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Let $\mathbf{A} \in \mathbb{R}^{m \times n}$, where $m<<n$ and $\mathbf{b} \in \mathbb{R}^{m}$. The rank of $\mathbf{A}$ is $m$ and both $\mathbf{A}$ and $\mathbf{b}$ are known. Consider the optimization problem where \begin{equation} \hat{\mathbf{x}} = \underset{\mathbf{x}}{ \text{argmin} } \; \; \left\Vert \mathbf{Ax} - \mathbf{b} \right\Vert _{1}, \label{equ_1} \end{equation} where $\hat{\mathbf{x}} \in \mathbb{R}^{n}$ can be written as \begin{equation} \hat{\mathbf{x}}=\left[\begin{array}{c} \mathbf{v}_{1}\\ \vdots\\ \mathbf{v}_{q} \end{array}\right] \end{equation} where $\mathbf{v}_{i} \in \mathbb{R}^{p}$ for $i=1, \ldots, q$, and thus $pq=n$. We wish to obtain solutions to the optimization problem such that rows of $\mathbf{v}_{i}$ have zeros at the same indices. However, we do not known a priori which indices to set to zero. Another way to think about this is that if we define a matrix $\mathbf{V} \in \mathbb{R}^{p \times q}$, where we assemble rows of $\mathbf{v}_{i}$, i.e., \begin{equation} \mathbf{V}=\left[\begin{array}{ccc} | & & |\\ \mathbf{v}_{1} & \ldots & \mathbf{v}_{q}\\ | & & | \end{array}\right], \end{equation} then if entry $\mathbf{V}(i,j)$ is zero, all entries in the $i$-th row will be zero. Conversely, if $\mathbf{V}(i,j)$ is non-zero, all the entries in the $i$-th row will be non-zero.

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  1. By $\| W \|_{{l}_{1}}$, do you mean (incorrect, but a common misuse of notation)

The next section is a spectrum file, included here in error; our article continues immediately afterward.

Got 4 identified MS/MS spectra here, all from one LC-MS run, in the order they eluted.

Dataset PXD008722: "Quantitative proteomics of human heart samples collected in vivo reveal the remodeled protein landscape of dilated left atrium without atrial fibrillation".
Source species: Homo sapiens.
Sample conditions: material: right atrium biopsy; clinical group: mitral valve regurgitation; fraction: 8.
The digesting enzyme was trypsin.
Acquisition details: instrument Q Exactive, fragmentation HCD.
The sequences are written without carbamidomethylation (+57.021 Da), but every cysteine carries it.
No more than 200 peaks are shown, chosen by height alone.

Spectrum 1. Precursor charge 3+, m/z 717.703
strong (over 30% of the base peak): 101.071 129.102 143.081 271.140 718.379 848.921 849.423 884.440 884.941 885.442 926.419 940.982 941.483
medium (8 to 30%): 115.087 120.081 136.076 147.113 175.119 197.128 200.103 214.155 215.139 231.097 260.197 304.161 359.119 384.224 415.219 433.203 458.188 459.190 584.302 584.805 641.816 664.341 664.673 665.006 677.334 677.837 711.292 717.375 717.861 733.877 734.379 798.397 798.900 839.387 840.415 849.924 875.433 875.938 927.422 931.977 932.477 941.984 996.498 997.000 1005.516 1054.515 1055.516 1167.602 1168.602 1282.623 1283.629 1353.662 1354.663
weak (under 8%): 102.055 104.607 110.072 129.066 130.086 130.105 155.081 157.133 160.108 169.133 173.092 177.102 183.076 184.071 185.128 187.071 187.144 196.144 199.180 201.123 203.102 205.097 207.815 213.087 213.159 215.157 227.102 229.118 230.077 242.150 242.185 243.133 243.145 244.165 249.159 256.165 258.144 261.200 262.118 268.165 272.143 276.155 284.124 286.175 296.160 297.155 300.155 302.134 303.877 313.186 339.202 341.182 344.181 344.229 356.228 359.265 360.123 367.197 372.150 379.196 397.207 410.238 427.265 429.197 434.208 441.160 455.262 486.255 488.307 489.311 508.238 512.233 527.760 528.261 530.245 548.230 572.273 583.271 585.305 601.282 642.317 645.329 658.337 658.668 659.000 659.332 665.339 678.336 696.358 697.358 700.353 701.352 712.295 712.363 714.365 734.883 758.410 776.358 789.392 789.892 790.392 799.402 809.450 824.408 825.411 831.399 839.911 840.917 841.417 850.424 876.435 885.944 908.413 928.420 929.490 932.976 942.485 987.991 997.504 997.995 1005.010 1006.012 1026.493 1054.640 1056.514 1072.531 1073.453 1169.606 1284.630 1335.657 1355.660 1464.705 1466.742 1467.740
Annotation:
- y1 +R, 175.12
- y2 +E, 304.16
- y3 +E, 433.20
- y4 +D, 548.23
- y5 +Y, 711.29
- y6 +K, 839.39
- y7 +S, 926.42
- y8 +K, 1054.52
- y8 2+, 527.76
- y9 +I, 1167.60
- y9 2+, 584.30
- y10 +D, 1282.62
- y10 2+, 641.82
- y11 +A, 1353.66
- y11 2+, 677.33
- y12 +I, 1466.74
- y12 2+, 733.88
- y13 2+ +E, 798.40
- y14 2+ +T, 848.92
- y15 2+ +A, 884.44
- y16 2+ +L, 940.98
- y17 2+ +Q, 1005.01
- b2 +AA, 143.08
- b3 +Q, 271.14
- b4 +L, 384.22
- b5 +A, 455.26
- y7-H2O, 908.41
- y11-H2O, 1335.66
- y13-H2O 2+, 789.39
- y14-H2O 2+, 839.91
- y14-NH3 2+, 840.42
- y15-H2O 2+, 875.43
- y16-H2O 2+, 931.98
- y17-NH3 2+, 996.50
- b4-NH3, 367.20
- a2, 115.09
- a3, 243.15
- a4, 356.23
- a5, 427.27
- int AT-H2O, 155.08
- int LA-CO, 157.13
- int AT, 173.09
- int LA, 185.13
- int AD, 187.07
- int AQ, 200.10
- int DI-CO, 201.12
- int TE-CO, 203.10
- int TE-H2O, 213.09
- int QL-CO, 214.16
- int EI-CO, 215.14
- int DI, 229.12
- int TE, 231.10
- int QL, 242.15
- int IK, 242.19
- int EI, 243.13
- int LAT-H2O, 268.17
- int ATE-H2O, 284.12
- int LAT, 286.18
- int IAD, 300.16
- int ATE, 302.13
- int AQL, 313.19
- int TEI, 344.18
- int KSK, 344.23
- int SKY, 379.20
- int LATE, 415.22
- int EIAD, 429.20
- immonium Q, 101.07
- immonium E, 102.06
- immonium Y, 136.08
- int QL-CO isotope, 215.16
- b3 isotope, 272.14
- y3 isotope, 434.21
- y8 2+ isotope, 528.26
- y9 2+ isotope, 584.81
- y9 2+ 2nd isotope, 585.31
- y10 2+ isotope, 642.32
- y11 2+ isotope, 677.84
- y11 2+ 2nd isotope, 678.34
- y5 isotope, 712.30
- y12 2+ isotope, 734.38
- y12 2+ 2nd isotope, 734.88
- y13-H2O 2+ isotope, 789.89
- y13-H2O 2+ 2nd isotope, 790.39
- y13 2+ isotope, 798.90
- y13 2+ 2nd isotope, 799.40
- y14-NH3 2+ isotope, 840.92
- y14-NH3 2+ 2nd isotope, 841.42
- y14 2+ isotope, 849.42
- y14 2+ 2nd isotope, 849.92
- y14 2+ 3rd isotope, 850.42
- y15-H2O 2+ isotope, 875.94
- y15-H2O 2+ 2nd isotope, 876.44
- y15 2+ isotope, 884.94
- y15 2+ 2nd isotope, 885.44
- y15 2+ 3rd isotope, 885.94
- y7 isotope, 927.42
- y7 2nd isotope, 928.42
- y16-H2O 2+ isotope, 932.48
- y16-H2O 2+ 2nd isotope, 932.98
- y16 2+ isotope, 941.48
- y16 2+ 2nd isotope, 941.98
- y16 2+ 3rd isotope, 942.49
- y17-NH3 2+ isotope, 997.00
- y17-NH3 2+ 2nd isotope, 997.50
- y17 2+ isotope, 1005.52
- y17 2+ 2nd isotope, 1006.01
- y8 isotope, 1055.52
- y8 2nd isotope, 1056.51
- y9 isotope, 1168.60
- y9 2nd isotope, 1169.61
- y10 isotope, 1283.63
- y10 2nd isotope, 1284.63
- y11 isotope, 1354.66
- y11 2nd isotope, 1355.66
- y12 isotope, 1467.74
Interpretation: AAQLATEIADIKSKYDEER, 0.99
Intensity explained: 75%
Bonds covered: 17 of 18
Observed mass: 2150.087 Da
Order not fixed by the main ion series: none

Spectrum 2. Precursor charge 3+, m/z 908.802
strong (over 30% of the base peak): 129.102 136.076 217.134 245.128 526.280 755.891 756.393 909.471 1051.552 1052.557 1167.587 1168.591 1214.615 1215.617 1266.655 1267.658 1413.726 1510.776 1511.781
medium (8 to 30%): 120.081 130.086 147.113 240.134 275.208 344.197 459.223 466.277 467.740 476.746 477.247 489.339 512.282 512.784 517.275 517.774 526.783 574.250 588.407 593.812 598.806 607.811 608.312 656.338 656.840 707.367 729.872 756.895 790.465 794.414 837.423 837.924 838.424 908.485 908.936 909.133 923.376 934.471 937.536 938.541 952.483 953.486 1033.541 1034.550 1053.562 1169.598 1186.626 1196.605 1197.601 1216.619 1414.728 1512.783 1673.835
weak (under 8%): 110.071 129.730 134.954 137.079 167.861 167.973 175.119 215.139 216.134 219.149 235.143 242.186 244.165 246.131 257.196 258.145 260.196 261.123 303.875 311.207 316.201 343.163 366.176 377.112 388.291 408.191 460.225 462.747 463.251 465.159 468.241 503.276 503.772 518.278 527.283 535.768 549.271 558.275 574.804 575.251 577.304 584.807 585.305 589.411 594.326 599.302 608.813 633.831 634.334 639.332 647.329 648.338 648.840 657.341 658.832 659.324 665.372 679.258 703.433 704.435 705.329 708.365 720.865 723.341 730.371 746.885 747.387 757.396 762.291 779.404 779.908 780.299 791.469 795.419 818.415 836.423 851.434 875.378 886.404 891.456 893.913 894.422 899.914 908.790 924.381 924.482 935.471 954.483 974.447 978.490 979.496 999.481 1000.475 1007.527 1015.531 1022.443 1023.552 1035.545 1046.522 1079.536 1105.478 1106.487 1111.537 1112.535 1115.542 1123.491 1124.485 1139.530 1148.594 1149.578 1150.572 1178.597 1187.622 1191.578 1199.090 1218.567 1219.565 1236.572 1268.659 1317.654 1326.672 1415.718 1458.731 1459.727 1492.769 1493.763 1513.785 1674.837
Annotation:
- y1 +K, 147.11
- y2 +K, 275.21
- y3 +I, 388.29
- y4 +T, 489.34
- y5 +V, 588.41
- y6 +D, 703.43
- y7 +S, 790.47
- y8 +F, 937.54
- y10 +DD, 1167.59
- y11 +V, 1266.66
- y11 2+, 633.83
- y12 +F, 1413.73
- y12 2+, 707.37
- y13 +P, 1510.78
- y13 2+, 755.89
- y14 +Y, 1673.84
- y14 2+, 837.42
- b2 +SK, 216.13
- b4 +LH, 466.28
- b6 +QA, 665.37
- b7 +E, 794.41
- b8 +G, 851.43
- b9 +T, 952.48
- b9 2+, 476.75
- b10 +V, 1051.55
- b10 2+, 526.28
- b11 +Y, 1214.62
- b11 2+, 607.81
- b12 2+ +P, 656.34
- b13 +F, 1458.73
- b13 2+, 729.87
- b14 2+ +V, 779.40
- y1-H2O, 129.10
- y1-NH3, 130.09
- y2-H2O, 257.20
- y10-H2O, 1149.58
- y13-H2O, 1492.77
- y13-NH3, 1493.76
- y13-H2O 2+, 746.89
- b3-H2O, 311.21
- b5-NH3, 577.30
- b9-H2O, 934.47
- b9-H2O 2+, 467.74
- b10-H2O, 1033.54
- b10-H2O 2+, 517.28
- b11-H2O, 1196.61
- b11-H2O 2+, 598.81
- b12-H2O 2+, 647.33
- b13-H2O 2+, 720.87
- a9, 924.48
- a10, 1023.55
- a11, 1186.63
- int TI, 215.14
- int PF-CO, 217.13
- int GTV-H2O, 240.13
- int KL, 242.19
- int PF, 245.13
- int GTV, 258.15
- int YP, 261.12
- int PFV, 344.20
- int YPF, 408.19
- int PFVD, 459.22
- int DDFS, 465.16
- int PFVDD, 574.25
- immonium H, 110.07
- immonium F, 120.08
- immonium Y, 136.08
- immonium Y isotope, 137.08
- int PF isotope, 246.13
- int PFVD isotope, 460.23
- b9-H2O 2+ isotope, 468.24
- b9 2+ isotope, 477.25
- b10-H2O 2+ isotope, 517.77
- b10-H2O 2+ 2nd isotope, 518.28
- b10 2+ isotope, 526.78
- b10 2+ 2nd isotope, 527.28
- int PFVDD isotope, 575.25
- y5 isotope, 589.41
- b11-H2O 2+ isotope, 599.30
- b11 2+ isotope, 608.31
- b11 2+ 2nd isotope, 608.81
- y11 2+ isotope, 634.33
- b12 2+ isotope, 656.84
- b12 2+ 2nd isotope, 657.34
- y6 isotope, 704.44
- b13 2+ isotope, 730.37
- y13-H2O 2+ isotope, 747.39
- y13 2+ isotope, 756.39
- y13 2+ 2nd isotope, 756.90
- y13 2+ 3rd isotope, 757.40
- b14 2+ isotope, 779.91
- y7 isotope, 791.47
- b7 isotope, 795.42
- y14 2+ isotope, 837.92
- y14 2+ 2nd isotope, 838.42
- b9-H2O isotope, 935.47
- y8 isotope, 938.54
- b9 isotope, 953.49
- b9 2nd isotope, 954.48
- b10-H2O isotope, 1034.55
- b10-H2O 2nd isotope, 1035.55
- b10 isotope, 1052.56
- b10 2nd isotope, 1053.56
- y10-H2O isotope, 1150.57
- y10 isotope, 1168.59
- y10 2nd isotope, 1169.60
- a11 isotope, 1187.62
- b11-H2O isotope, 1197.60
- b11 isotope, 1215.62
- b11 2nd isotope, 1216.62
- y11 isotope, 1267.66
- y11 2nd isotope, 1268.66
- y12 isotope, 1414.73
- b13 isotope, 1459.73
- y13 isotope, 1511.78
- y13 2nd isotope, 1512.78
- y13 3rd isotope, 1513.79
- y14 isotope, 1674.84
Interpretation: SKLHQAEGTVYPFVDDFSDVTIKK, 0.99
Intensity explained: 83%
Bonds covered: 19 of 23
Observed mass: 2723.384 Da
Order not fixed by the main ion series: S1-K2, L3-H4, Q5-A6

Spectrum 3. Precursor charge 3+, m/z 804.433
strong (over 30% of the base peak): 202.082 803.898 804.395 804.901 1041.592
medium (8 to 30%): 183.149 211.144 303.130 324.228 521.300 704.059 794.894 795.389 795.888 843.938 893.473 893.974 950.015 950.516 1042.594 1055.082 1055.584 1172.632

$\| W \|_{{l}_{1}}= \sum_{i=1}^{m} \sum_{j=1}^{q} | W_{i,j} |$?

This can be reformulated as

$\min \| Gz - d \|_{1}$

where

$G=\left[ \begin{array}{c} A \\ A \\ \vdots \\ A \end{array} \right]$

$z=\mbox{vec}(X)$

$d=\mbox{vec}(B)$

and then you can use a wide variety of algorithms for solving the one-norm minimization problem- IRLS is perhaps the quickest to implement.

  1. Do you mean the operator 1-norm

$\| W \|_{{l}_{1}}= \max_{\| x \|_{1}=1} \| Wx \|_{1} =\max_{j} \sum_{i=1}^{m} | W_{i,j} | $?

In that case, you can formulate the norm minimization as the LP

$\min_{s,t,U,V,X} s $

subject to

$s \geq t_{j}$ for $i=1, 2, \ldots, q$.

$t_{j} \geq \sum_{i=1}^{m} U_{i,j}$ for $j=1, 2, \ldots, q$.

$U_{i,j} \geq V_{i,j}$ for $i=1, 2, \ldots, m$, $j=1, 2, \ldots, q$.

$U_{i,j} \geq -V_{i,j}$ for $i=1, 2, \ldots, m$, $j=1, 2, \ldots, q$.

$AX-B=V$.

Here, $V$ is the matrix whose 1-norm we're minimizing. $U$ is constrained so that all of its elements are bigger than the elements of $| V |$. $t_{j}$ is constrained to be larger than the 1-norm of column $j$ of $V$. s is constrained to be larger than the maximum of the $t_{j}$. Since $s$ is being minimized it will actually be equal to the 1-norm of $V$.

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  • $\begingroup$ Many thanks for this Brian. I'm interested in solutions to (1) under the constraint that the rows of $\mathbf{X}$ are sparse. In other words, the locations of the first $n$ zeros in the vector $z$ (Line 7) will repeat every $q$ times. Thus, if $n=3$ and $q=4$, then $z$ may be $[1.2, 0, 0, -3.2, 0, 0, -0.3, 0, 0, 5.8, 0, 0]$. Any help is greatly appreciated! $\endgroup$ – primazonda Apr 4 at 8:16
  • $\begingroup$ This additional aspect of the problem isn't at all clear to me from your comment- I'd suggest that you edit the question to explain this in more detail. There are certainly ways to regularize for sparsity of rows of $X$, but that's different from forcing the nonzeros to appear in the same columns in each row. $\endgroup$ – Brian Borchers Apr 4 at 14:37
  • $\begingroup$ Sure Brian. I've edited the question, hopefully it is more clear now. Thank you! $\endgroup$ – primazonda Apr 4 at 17:27
  • $\begingroup$ Group Lasso is a technique that would promote the kind of sparsity you desire, but it's not an absolute constraint. It's quite straight forward to add that to the LP formulation of the 1-norm minimization problem. $\endgroup$ – Brian Borchers Apr 4 at 19:49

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